Despite predictions that Canada’s housing market could be set to run out of steam, home prices continue to move steadily skyward, according to the latest Royal LePage House Price Survey.
The price of a home in Canada increased 7.9 per cent in the first quarter of 2016, averaging $521,621, according to the most recent data. The report provides information on the three most common types of housing in Canada — two-storey, bungalow and condominium — in 53 of Canada’s largest real estate markets.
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All Housing Types On the Rise
Nationally, the price of a two-storey home rose 9.2 per cent year over year to $629,177, and the price of a bungalow jumped 6.8 per cent to $426,216. Condo prices increased 4 per cent to $344,491 during the same period.
Interestingly, the data reveals regional disparities of the kind we haven’t seen in over a decade — driven, at least in part, by what’s happening across the border in the Unites States, says Phil Soper, president and CEO of Royal LePage.
“Like an economic triumvirate, the impact of rock-bottom interest rates, the low Canadian dollar and a rapidly expanding U.S. workforce are stimulating economic growth and housing demand in our largest metropolitan areas,” he says.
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Oil Recession Takes Its Toll
That’s unless you live in Alberta, of course. There, the opposite is true. Once a contender with Vancouver and Toronto for the title of Canada’s hottest real estate market, Calgary’s housing prices are actually heading down — with more of decline expected.
With its large population of oil company head-office professionals and less affordable housing, Calgary is expected to see more of a price adjustment during the year than Edmonton though, where prices remain relatively flat
The price of a home in Calgary slipped 0.6 per cent year over year to $466,184 in the first quarter of 2016. When broken out by housing type, the price of a two-storey home declined 1 per cent to $518,478 while the price for a bungalow declined 0.2 per cent to $463,693. Condo prices enjoyed a slight increase, however, up 0.3 per cent year-over-year to $307,864.
Edmonton, on the other hand, saw a moderate increase in the price of a home, which rose 1.9 per cent year-over-year to $388,184, largely on the strength of a 4.3 per cent jump in the price of two-storey home to $472,388. During the same period, the price for a bungalow fell 2.0 per cent to $361,007.
“Redistribution of labour across the country is further reinforcing disparities among housing markets, as the broader impacts of the oil recession on Alberta’s economy take hold,” Soper explains. “For the first time in many years, we are witnessing an out-migration trend in the province, as economic conditions and employment prospects dim.”
This is in sharp contrast to the situation from 2011 to 2014 and in the mid-2000s, when a booming energy sector attracted families from all over Canada to Alberta, he notes.
Supply and Demand Pushing Prices Higher
Once again, the Vancouver and Toronto area markets lead the country in home price appreciation — and a steady flow of economic migrants towards these centres should put further upward pressure on home prices in the coming months.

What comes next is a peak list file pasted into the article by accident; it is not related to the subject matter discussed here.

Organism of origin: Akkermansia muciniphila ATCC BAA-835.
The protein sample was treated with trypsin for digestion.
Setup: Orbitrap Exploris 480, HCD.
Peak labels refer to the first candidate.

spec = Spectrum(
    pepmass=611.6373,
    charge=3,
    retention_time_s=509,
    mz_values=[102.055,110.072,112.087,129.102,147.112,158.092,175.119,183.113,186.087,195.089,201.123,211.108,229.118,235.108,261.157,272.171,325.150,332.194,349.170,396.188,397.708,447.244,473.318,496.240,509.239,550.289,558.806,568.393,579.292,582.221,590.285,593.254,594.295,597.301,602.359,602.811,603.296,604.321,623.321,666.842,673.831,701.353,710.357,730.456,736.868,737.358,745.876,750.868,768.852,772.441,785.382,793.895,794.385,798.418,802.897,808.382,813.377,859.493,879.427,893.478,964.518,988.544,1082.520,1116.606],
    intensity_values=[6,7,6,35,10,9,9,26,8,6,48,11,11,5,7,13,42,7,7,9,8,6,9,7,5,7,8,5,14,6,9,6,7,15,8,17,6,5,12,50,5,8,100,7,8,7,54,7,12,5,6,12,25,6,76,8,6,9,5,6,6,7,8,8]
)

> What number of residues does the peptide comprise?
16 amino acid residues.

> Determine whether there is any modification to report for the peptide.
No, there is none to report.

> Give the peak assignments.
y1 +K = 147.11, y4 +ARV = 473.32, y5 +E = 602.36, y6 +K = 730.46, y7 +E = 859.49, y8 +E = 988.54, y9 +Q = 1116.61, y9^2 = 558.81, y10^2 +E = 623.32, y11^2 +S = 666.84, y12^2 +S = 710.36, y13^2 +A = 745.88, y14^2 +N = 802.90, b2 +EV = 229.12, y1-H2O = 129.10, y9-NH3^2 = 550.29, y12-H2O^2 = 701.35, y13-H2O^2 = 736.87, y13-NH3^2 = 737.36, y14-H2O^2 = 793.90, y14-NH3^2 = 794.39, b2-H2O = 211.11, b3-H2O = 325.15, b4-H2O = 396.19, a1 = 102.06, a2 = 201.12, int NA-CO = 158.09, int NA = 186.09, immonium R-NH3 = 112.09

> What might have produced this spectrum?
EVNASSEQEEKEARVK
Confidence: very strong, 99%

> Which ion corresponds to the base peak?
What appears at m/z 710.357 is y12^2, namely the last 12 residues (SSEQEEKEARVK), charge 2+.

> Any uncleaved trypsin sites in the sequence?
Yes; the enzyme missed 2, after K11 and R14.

As a result, both markets remain skewed in favour of the seller, with a shortage of inventory and growing demand maintaining the upward pressure on prices.
While the GTA sustained its trajectory of a year-over-year home price increase of 8.4 per cent to $613,733, the Vancouver market accelerated at a meteoric pace, registering a 21.6 per cent jump to $1,044,750.
The median price for a two-storey home in the GTA rose 9.3 per cent year-over-year to $724,901. Bungalows appreciated by 8.7 per cent to $603,353 whereas condos saw more moderate price rises, increasing 4.5 per cent to $366,714.
With first-time buyers nearly priced-out of the house market, the demand for condos in particular within the GTA remains steady. The resulting strong competition among buyers can only create further price pressure going forward.
Major Markets Continue to Trend Upwards
Home prices in Greater Vancouver continued to move higher during the past three months, with the price of a home rising 21.6 per cent year-over-year. The price for bungalows in Greater Vancouver surged 25.7 per cent year-over-year to $1,116,136, while two-storey homes climbed 23.6 per cent to $1,418,231. Condos also saw notable growth during the quarter, increasing 9.5 per cent to $487,300.
Outside of British Columbia and Ontario, year-over-year changes in house prices were generally modest, however, further emphasizing the bifurcation in the market — something that Moody’s Analytics says could work against the overall Canadian housing market in the future.
Lukewarm Prices in Atlantic and Central Canada
In Atlantic Canada, Moncton saw the largest gains, posting an increase of 3.4 per cent, while the remainder of the Atlantic regions surveyed saw slight to moderate declines. Home prices in Halifax, for instance, fell modestly, slipping 1.2 per cent year-over-year to $304,441. Condo prices fell by a largest margin to $257,056, a drop of 6.4 per cent.
In other parts of Western Canada, Winnipeg home prices increased 3.8 per cent year-over-year, while Regina and Saskatoon, saw slight decreases of 1.1 per cent and 0.3 per cent, respectively.